The purpose of the new regulations is to improve the transparency of those ‘mediating, advising or managing transaction on property’. It will help to protect consumers, particularly in relation to the purchase of housing rather than businesses, and will apply to all those companies and individuals who are currently engaged in arranging sales on a regular basis in the Valencian Community.

Estate agent regulations: Qualifications

The estate agent must be someone who can offer some trained opinion and work. Especially trained to degree level in social and legal sciences, engineering or architecture or someone who have the necessary professional training. This professionally trained person will need to have had at least 200 teaching hours in the real estate sector. The training person will have different formation options: face-to-face study, distance learning, online or through a mixture of these methods.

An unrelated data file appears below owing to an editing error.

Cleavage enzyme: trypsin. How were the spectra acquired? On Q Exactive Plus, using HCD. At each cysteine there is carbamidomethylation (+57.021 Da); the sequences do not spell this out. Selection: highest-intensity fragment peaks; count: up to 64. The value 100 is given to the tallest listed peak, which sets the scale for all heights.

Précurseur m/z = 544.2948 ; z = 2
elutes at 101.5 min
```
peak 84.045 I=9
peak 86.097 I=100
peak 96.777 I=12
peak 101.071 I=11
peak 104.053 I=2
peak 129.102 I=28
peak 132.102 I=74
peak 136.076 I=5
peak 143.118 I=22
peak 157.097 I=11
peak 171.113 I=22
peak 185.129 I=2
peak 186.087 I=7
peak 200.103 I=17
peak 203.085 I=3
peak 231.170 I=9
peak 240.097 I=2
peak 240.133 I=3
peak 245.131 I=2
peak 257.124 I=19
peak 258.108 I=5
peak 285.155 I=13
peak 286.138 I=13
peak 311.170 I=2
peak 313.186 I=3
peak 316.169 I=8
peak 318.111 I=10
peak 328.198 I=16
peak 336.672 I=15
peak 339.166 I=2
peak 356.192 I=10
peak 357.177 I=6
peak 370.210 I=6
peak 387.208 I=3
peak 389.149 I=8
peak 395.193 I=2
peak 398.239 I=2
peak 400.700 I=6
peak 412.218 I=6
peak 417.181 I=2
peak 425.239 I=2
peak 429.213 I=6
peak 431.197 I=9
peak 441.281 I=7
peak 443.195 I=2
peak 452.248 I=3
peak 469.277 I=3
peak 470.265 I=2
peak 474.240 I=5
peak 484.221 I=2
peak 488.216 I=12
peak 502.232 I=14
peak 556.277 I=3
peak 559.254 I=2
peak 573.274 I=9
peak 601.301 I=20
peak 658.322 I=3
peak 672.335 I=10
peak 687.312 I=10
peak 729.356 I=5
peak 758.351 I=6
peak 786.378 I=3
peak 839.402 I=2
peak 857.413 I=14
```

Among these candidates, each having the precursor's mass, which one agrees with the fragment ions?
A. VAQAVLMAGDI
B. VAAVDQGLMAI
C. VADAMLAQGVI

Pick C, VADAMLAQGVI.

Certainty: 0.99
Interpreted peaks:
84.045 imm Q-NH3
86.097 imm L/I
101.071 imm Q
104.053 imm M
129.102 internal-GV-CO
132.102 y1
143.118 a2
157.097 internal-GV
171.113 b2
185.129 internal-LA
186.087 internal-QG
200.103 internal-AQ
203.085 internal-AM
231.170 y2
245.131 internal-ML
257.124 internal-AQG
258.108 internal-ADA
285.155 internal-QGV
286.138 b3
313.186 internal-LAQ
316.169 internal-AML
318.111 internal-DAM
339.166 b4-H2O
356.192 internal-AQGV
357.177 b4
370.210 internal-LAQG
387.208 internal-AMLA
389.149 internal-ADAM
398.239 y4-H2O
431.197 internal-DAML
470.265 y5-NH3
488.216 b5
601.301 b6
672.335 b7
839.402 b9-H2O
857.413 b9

For estate agents of foreign origin, this creates some hurdles. If they do not have the required university degree, then they will need to engage in an academic training course. This will allow them to acquire the correct credentials to continue practising. Not surprisingly, these courses are now popping up to enable those dedicated to the profession to ensure that they can legally continue to trade.

Alongside carrying out any additional training, estate agents must also register themselves. This applies to those who practice on a ‘regular basis’. A definition which includes being intermediaries in more than two purchases in the Valencia community per year. Once an estate agent is registered in one community. However, it is likely that they will also be considered to be validated for registration in other communities. Especially the ones that have opened up similar schemes.

The requirements

Registered estate agents must have an establishment that is open to the public unless their services are provided exclusively online. These offices where the business takes place. These, will need to have all the necessary opening licences and be registered for tax purposes too. If they operate the business purely online, then they must still have a physical contact address within the Valencian community. So, for example, a Belgian, German or British estate agency which offers services in the Valencia region of Spain. It must have a physical address in the region.